ment as the only mode of exist-
ance. But there is no reason, nor
victory for involvement. The
planned General Strike is likely
to be another defeat. It must be
attempted, simply because the
participants feel that it must.
No amount of theory will prove
or disprove this. As Kenneth
Patchen put it "Lenin is terribly
silent, terribly silent and dead."
Half way through the film
Marianne tells Diego of the book
she and some friends are putting
together. "The photographs for
the book," she says, "are on how
cities speak to individuals and how
the citizens speak back and how
a language develops." For Diego,
the professional revolutionary,
such a dialogue is almost impossi-
ble. At best it is only an abstrac-
tion. Resnais and Jorge Semprun,
who wrote the script, know that
the dialogue must be established.
This revolution demands com-

PASSIONATELY CONCEIVED:
Tragic Hero of X4OO Blows'
Victim o a e Society'

mitment, but the promise of the
realisation of the revolution can-
not be a carrot to entice commit-
ment.
Invitation
When Satre wrote "you have be-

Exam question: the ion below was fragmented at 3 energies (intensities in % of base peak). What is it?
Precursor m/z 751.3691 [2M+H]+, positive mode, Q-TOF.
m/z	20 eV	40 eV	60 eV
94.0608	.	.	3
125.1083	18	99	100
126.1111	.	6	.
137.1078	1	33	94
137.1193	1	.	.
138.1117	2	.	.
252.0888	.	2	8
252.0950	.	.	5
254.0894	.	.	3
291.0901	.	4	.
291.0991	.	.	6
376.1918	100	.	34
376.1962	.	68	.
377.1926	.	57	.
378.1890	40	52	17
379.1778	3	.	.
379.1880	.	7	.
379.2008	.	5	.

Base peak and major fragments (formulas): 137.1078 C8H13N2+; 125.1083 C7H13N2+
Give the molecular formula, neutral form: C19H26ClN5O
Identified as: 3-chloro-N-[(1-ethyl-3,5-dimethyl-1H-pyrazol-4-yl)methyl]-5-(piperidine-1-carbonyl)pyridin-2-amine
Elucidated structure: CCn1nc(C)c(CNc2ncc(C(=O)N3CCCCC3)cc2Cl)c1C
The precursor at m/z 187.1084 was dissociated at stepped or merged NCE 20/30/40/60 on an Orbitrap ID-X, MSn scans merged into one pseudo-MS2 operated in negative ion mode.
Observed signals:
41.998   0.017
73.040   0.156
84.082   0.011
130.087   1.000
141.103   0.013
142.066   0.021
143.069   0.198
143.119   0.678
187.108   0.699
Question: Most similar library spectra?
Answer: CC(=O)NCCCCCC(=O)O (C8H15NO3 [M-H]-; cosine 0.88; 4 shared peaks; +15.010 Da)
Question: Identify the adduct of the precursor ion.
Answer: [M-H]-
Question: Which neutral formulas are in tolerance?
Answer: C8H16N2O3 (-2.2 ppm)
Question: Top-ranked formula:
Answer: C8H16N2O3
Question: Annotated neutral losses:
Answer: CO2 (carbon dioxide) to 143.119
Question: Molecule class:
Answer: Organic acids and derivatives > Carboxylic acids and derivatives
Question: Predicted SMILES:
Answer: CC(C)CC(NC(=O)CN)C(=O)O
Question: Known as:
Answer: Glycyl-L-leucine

come free, join the Communist
Party," Matthieu rejected the in-
vitation. Resnais shows the ac-
ceptance, with all its ambivalences.
He shows Diego influenced by
the minor incidents, victories and
defeats. So, Diego loves Nadine
(Genevieve Bujold) for her youth-
ful enthusiasm and ability to act
without doubt, and Marianne" for
her maturity which he will not
submit to the revolution.
What he says to her aren't lies,
they are barriers to her involve-
ment. He knows that "things will
not change by crying," but he is
also aware that things must
change.
These are the uncertainties that
are the tone or quality of Diego's
life. They are equally the tone of
the film.
Resnais, masterfully, has cre-
ated a film of great beauty which
lays bare the nature of the strug-
gle and of Diego's response. "La
Guerre" is pure cinematic writing.
One can only talk of this film
as cinema, just as one uses the
word "literature" to praise some